Elliott, Lorraine M
This thesis does three things. It describes and analyses the progress of environmental
politics in the Antarctic. In doing so, it contributes to a wider research agenda on the
environment as an issue in international relations. Finally, it explores questions in
international relations theory about the nature of cooperation and change in the
The case study of environmental politics in the Antarctic Treaty system focusses
attention on the systemic issues of the...[Show more] adequacy of interstate practices on the
management of the environment, the need for new thinking on international cooperation
and the role of non-state actors (particularly environmental organisations and the
Traditional realist theory, with its state-centric assumptions, is poorly placed to generate
propositions which enable these major themes to be investigated. This thesis therefore
employs an analytical framework grounded in the liberal institutionalist tradition of
international relations theory.
This thesis argues that two dimensions of a regime are important in judging the
adequacy of state practice on environmental issues: the prevailing hierarchy of values
on security and the environment and the relative weight given to sovereignty or
The Antarctic regime, based on the Antarctic Treaty of 1959, was constructed as a
security regime to avoid conflict over competing territorial claims and to avoid tension
between the superpowers in the Antarctic. Yet it was increasingly required to function
as an environmental protection regime - a purpose for which it was not designed.
The hierarchy of values in this regime privileged political (and security) concerns over
environmental ones. Sovereignty norms dominated. Thus the process of decisionmaking
on environmental issues was, in the final analysis, flawed. The network of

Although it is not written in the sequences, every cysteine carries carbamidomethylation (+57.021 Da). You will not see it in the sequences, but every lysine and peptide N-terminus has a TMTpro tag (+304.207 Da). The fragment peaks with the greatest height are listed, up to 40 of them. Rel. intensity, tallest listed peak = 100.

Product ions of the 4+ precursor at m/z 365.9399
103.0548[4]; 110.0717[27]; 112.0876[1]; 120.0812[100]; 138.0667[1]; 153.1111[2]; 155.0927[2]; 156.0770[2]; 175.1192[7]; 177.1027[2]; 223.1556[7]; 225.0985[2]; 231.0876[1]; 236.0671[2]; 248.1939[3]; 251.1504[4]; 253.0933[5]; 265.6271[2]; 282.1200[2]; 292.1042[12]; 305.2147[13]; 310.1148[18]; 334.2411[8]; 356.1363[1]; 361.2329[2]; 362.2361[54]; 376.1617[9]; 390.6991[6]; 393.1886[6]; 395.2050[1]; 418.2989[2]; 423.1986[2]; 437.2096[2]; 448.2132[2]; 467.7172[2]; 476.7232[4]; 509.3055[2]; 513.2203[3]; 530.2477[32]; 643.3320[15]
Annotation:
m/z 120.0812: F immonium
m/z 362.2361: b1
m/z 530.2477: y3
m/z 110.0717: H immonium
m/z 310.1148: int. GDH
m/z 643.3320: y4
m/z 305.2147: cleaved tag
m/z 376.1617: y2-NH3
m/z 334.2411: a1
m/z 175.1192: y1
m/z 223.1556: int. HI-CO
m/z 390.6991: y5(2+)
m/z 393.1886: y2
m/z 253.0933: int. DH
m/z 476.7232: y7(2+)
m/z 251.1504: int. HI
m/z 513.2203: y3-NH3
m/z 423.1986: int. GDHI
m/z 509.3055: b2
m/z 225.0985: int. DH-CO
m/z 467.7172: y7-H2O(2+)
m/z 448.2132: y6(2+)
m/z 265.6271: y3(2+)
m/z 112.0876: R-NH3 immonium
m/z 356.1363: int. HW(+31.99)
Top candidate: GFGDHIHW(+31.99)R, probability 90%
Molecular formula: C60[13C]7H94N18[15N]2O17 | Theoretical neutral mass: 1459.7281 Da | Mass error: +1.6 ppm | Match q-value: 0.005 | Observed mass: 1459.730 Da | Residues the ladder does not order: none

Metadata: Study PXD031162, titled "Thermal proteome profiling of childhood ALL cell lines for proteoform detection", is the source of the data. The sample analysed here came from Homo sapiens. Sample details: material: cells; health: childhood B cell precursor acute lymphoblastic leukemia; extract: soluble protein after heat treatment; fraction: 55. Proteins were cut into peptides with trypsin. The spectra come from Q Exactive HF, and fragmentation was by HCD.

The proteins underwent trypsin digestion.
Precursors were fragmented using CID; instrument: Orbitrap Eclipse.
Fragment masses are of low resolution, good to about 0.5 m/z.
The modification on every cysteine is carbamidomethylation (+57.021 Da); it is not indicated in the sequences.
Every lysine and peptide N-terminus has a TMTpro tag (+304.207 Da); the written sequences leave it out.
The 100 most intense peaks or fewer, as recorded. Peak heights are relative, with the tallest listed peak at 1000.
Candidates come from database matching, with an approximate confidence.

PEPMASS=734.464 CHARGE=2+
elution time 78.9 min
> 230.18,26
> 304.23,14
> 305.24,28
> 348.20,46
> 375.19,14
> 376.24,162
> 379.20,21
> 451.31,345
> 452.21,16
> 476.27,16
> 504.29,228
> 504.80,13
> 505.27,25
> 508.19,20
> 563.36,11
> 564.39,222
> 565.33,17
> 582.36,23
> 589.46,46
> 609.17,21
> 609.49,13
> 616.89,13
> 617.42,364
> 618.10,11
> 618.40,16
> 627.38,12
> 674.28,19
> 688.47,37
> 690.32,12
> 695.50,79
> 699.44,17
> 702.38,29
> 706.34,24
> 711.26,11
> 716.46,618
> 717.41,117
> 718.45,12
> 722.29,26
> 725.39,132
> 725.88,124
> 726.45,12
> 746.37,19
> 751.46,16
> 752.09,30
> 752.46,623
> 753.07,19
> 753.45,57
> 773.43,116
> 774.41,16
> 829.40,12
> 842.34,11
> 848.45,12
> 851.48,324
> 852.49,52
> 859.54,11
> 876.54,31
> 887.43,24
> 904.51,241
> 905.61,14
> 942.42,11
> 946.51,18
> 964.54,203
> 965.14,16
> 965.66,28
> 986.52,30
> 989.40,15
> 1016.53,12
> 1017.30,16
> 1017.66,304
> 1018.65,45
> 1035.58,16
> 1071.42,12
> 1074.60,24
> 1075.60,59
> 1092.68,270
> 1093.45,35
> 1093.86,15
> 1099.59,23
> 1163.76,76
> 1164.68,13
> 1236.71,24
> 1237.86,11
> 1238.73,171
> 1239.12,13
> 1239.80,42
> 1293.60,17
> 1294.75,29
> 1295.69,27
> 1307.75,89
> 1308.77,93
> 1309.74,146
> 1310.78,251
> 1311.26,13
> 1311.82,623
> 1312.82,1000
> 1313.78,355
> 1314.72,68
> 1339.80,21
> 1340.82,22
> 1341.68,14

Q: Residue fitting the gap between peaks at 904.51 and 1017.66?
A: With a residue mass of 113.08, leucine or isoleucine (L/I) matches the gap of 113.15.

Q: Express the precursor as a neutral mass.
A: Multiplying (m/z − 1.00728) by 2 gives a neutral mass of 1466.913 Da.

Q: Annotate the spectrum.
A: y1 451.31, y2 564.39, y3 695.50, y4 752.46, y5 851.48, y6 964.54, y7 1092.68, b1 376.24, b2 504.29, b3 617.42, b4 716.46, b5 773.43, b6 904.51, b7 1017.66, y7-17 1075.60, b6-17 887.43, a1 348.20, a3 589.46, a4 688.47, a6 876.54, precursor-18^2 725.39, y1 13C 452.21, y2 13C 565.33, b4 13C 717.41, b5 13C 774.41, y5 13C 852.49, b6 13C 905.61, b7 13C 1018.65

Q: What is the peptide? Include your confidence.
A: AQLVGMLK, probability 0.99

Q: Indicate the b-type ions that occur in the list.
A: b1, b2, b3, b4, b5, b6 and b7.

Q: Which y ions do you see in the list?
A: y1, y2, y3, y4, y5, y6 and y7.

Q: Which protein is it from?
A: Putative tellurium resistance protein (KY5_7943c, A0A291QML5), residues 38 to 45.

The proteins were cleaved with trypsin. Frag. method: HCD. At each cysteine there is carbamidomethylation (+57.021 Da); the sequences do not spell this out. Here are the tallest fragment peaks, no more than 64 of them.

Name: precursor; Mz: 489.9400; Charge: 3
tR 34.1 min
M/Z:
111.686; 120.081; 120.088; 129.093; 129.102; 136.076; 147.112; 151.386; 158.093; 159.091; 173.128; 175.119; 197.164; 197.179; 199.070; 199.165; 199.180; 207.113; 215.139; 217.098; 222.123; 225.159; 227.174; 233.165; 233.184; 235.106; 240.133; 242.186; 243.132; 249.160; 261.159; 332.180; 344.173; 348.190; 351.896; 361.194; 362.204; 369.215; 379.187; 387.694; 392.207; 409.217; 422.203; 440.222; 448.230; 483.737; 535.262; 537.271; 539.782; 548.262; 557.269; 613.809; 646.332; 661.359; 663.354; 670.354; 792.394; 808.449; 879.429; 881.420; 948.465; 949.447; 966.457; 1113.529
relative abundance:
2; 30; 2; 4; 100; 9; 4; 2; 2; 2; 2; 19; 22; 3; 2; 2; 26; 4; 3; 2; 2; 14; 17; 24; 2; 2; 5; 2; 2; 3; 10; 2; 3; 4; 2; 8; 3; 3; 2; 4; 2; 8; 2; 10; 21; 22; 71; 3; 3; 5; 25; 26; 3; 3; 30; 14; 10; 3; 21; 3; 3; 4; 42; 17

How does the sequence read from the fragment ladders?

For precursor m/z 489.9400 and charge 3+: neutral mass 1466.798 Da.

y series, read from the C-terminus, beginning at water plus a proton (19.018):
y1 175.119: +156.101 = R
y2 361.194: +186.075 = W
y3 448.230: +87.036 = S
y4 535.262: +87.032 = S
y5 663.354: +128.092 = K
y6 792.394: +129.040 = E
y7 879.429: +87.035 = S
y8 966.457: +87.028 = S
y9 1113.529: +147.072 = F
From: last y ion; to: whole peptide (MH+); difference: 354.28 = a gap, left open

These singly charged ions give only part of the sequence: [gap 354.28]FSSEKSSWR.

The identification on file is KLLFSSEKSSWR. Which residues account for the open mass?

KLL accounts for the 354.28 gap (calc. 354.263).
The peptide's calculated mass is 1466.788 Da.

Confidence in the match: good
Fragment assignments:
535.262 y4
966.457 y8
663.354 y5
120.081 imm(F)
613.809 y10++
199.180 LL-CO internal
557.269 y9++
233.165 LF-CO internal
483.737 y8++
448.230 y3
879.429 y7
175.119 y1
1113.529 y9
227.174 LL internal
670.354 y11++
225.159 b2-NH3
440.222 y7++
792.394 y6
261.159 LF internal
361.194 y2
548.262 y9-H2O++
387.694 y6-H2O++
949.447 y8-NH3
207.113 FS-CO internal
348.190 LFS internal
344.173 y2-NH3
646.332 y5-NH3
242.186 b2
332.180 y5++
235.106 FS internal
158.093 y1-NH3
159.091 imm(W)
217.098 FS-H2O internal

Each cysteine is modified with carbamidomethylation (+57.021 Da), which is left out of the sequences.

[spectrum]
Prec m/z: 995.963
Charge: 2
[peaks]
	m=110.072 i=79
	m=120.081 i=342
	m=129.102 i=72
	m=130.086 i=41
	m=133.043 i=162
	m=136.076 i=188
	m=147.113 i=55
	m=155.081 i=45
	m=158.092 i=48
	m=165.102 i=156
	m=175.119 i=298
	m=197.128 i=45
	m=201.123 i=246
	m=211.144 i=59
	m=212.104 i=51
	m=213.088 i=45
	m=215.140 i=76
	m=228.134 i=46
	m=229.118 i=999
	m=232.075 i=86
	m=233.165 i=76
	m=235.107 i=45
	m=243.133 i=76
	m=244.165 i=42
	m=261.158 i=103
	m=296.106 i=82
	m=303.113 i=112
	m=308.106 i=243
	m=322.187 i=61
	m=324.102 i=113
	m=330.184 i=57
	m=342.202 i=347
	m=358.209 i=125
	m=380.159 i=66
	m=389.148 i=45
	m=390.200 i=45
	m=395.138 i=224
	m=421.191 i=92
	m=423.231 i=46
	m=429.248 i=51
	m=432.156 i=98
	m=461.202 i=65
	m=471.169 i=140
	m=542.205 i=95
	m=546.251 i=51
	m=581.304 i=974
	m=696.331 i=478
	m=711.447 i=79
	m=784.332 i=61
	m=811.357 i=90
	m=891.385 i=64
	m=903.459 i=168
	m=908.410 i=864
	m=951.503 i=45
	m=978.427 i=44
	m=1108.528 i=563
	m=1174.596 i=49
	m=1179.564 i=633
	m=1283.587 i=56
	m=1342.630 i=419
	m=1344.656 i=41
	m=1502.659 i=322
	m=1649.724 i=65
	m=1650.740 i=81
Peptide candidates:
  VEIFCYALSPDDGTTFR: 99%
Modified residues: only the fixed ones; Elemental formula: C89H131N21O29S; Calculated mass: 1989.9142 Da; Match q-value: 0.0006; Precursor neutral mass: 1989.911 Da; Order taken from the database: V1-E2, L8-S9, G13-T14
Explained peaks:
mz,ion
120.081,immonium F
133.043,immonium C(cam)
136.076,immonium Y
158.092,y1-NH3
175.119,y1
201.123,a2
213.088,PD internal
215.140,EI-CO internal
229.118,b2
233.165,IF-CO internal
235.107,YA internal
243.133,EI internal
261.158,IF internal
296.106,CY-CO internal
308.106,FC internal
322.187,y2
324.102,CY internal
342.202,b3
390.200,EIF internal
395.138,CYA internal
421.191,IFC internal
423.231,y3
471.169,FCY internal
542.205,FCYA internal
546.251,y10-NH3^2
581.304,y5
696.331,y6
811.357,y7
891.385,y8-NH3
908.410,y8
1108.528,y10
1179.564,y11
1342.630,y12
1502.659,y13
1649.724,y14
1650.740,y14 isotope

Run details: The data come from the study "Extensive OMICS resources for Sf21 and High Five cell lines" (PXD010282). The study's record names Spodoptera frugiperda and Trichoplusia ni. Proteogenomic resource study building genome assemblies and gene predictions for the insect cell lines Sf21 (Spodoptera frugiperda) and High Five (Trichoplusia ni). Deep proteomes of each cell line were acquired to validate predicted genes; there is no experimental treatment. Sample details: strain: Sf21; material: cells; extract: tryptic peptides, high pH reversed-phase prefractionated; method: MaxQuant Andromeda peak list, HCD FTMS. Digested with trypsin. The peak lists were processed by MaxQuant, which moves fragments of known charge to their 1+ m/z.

environmental rules and procedures adopted was ad hoc, disaggregated and increasingly
unwieldy. Implementation of those rules was poorly monitored.
The increasing asymmetry between the normative political values of the Treaty system
and the demands for comprehensive environmental protection were most in evidence in
the debates surrounding minerals activity in the Antarctic. The particular focus of the
case study, in its examination of environmental politics in the Antarctic, is the negotiation and subsequent overturning of the Minerals Convention and the negotiation
of a qualitatively different agreement in the Madrid Protocol to the Antarctic Treaty.
This process of radical change can be analysed in the context of a reordering of the
hierarchy of values and a move away from sovereignty norms towards interdependence
norms. Non-governmental environmental organisations are a key dimension in
mobilising this change. Because they focus critical attention on inter-state
environmental practice and, in doing so, bring new values and ideas to the debate, their
role needs to find an appropriate place both in the empirical analysis of the Antarctic
regime, and in the wider theories of regime-making and change in international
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